Recommended GO Brooklyn Studio: Ghost Of A Dream

by The AFC Staff on September 7, 2012 GO

Just a peek inside Ghost Of A Dream's studio.

NAME: Ghost Of A Dream (Lauren Was and Adam Eckstrom)
STUDIO: 92 Plymouth Street, at the corner of Plymouth and Washington streets.
Yes, we have a studio in the Smack Mellon studio program. There are six artists here, and Skye Gilkerson, Monika Sziladi, and Ghost of a Dream will have our doors open all weekend.

[Editors’ Note: This coming weekend, we’ll be touring Brooklyn for GO open studios, an event in which visitors vote on which artist they feel deserves to get an exhibition at the Brooklyn Museum. As a service to both ourselves and other readers, we’ve scoured the event’s pages for the most promising studios and then sent those artists an email with a few questions about their work. The following posts relay what they told us.]

Ghost of a Dream came close to landing a spot as a top finalist in last year’s ArtPrize, the art voting contest in Michigan which GO appears to be closely based on. Their popular appeal makes them a likely candidate for making it into the final rounds of GO voting. People like them: they do color and design well, and they turn regular things into fancy things. Those are things most people like, and they’re not too hard to figure out.

Where are you from? What’s your background?

I am from Minnesota [Adam], and Lauren is from Massachusetts. Lauren went to school in Chicago at the Art Institute for photo and sculpture, and then moved back east to go to grad school at RISD, which is where we first met.

Are you showing your work in galleries?

Yes, In New York we work with Davidson Contemporary, and we also show with Cynthia Corbett (London), Christoffer Egelund (Denmark), and Galerie Paris-Beijing. We also work very closely with the Wassaic Project and show work in their yearly exhibition upstate. Upcoming in September we have a show at the Hunterdon Museum in New Jersey, as well as a site-specific installation at the Dumbo Arts Festival.

Why are you participating in GO?

We love to have people in the studio. It is great to get fresh eyes on the work and be able to meet new people.

How did you start working together?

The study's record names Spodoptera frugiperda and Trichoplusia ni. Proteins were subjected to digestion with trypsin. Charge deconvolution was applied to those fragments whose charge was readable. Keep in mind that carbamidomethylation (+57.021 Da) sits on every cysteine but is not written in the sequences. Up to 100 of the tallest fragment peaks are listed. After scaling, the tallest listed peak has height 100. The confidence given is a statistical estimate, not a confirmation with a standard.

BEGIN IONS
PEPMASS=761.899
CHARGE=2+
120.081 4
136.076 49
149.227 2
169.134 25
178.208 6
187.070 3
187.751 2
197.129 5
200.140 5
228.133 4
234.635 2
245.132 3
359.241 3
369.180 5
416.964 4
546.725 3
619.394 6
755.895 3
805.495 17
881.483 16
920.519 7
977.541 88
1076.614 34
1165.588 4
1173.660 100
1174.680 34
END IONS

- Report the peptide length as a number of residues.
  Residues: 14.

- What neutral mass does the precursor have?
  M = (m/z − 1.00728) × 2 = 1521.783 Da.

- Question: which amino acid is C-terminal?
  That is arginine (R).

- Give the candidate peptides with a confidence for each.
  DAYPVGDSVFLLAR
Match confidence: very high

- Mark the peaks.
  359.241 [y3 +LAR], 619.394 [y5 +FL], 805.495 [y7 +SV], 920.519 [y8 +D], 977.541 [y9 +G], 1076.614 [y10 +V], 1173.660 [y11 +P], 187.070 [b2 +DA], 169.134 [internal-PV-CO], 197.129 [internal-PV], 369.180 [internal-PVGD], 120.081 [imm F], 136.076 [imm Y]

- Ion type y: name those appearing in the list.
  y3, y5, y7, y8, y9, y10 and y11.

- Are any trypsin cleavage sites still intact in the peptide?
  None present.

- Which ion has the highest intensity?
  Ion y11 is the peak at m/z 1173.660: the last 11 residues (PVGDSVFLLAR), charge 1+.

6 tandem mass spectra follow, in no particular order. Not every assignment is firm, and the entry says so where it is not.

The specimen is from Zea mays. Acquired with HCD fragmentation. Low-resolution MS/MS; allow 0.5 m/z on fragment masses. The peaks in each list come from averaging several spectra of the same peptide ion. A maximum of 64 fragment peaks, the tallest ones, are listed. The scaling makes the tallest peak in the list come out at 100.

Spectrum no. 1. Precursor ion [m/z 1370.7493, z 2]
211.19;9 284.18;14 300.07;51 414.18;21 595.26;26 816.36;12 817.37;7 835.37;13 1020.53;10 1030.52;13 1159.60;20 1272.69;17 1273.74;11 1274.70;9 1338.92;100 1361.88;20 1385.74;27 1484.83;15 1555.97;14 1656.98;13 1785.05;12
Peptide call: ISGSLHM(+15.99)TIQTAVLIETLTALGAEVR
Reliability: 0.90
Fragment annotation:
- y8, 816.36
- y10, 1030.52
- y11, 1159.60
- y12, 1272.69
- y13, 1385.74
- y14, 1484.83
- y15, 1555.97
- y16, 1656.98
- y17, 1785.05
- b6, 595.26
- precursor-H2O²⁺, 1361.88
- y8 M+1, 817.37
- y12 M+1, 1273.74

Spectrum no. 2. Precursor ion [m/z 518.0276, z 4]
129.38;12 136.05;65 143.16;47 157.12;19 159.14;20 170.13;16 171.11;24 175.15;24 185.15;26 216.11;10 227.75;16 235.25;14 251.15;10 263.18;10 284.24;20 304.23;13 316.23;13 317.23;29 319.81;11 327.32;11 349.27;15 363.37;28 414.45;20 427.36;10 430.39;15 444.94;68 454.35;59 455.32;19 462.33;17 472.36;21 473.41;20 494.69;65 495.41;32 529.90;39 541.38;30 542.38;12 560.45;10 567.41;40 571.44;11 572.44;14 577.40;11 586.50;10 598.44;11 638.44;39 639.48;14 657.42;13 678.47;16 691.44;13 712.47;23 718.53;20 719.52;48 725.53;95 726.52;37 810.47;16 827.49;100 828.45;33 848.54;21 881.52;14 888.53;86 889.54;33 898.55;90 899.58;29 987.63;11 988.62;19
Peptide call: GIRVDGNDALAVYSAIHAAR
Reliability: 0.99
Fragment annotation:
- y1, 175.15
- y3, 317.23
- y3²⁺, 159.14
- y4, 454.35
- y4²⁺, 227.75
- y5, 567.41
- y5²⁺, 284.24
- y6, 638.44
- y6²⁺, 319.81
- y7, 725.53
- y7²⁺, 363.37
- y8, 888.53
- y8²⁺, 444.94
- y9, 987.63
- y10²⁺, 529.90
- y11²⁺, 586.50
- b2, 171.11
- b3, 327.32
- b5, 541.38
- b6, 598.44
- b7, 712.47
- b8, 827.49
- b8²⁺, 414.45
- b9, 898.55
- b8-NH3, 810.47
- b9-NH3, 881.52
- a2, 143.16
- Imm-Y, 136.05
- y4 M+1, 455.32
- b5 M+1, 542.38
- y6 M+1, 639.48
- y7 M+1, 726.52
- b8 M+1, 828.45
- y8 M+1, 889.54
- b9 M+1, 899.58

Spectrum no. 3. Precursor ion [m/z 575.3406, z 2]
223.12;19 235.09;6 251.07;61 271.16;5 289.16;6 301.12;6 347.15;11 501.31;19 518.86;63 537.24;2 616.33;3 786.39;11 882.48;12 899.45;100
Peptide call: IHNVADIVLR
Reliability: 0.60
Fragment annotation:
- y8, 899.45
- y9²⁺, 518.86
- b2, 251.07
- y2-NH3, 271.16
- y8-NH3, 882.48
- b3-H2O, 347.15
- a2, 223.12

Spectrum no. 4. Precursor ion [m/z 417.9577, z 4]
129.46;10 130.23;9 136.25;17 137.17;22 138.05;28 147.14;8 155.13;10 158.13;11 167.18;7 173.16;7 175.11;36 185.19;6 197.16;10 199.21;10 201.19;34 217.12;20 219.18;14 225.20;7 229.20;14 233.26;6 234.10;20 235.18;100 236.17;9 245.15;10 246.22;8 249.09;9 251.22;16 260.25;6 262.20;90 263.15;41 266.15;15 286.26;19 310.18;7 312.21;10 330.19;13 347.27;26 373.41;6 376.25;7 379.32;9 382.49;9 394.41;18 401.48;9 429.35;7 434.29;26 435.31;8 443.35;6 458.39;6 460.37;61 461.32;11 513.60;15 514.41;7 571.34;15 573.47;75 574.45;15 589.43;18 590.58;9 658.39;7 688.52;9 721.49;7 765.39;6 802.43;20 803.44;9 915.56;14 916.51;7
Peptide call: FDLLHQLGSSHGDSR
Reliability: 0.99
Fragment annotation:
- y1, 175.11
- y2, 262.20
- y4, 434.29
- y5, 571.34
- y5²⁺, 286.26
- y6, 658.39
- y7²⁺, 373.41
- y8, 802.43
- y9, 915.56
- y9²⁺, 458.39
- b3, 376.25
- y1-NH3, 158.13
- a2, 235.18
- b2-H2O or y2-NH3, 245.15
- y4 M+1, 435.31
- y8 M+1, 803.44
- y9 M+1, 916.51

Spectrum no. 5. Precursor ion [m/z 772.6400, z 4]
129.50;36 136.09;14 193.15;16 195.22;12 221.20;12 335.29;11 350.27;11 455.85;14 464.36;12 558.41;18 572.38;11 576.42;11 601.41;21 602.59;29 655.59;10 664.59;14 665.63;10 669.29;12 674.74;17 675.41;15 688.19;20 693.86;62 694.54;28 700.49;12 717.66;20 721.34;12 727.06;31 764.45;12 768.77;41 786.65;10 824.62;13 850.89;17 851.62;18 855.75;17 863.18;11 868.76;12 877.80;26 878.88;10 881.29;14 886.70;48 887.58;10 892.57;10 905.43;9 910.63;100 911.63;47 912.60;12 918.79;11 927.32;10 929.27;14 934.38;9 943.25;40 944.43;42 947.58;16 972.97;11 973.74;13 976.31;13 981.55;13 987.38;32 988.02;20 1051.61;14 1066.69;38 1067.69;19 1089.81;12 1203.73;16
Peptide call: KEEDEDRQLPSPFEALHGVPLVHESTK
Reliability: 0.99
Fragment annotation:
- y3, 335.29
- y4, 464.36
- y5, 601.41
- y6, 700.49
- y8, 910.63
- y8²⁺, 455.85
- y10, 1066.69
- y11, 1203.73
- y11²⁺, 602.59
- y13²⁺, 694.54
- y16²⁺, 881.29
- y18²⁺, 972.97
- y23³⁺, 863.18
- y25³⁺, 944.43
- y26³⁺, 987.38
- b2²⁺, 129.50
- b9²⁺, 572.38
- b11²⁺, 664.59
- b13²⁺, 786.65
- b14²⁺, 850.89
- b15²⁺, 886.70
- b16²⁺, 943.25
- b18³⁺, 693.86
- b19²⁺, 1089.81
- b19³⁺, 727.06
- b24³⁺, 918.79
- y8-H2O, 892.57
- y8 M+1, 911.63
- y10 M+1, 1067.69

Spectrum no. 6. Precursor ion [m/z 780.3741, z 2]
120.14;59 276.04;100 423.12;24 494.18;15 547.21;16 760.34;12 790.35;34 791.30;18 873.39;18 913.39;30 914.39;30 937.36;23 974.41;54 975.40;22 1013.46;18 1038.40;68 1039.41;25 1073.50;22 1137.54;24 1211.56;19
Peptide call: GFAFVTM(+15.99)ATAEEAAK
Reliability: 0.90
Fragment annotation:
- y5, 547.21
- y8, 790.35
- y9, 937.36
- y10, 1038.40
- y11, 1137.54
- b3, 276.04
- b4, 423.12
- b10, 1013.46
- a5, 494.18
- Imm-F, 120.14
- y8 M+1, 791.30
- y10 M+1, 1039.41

We were working in a loft in Ridgewood in 2007 and our studios were side by side, separated by one short wall. Slowly we began to make work about each other, and then started making collaborative drawings, and then started talking about what larger projects we would like to work on together, given the opportunity. But it wasn’t till Lauren got this great opportunity from RISD to teach a class called Artist Projects that we started making  large work together. In this class you get to build a large-scale project with the help of 10 RISD students. With this chance, we made our first project as Ghost of a Dream, a full-size Hummer H3 made from $39,000 worth of discarded lottery tickets. This project began our collaboration and a new body of work.

You write about using discarded materials which represent fantasy: lotto tickets, romance novels, and trophy bases. What happens when they’re woven back together as a opulent-looking artwork?

It is important for us that every material we use has also been used by someone else to escape reality or to fulfill their dreams. To us, the esscense of the person has been left behind, their desire and hope somehow embeded into the object that is also used up and discarded. We collect this stuff, lots of it, and repurpose it into rich and opulent-looking work that reignites the original desire that these objcts once had. Another important aspect of our work is the initial read, and the unfolding of itself that follows; it is crucial that the first read of our work is one of luxury and/or beauty and then as the viewer approaches the work, they realize what the material actually is, revealing the complexities of each piece. We hope that we leave the viewer thinking about the people that scratched the lottery ticket or won the trophy, and whatever reflection that may bring them.

Your work was very popular at The Grand Rapids ArtPrize, which identified a public biased toward works that made labor visible. Do you think that will give you an edge this time around too?

Don’t get us wrong: we would LOOOVE a show at the Brooklyn Museum and have faith that someday it will happen, but we are not holding our breath. ArtPrize and the idea of a public vote is a great theory but it seems like it comes down to a popularity contest that you can only win if you can get enough of your people out to vote for you by badgering them with emails to “pleeasse vote”. We are opening our studio to get new folks out to see our work, discuss it with them, and meet new people. We are not going to badger for votes (but yes, please vote for us if you like the work). If we do get the opportunity to show at the museum from this, we will put our all into it, we will rock it, and we will make sure that decision to choose us is not a regrettable one.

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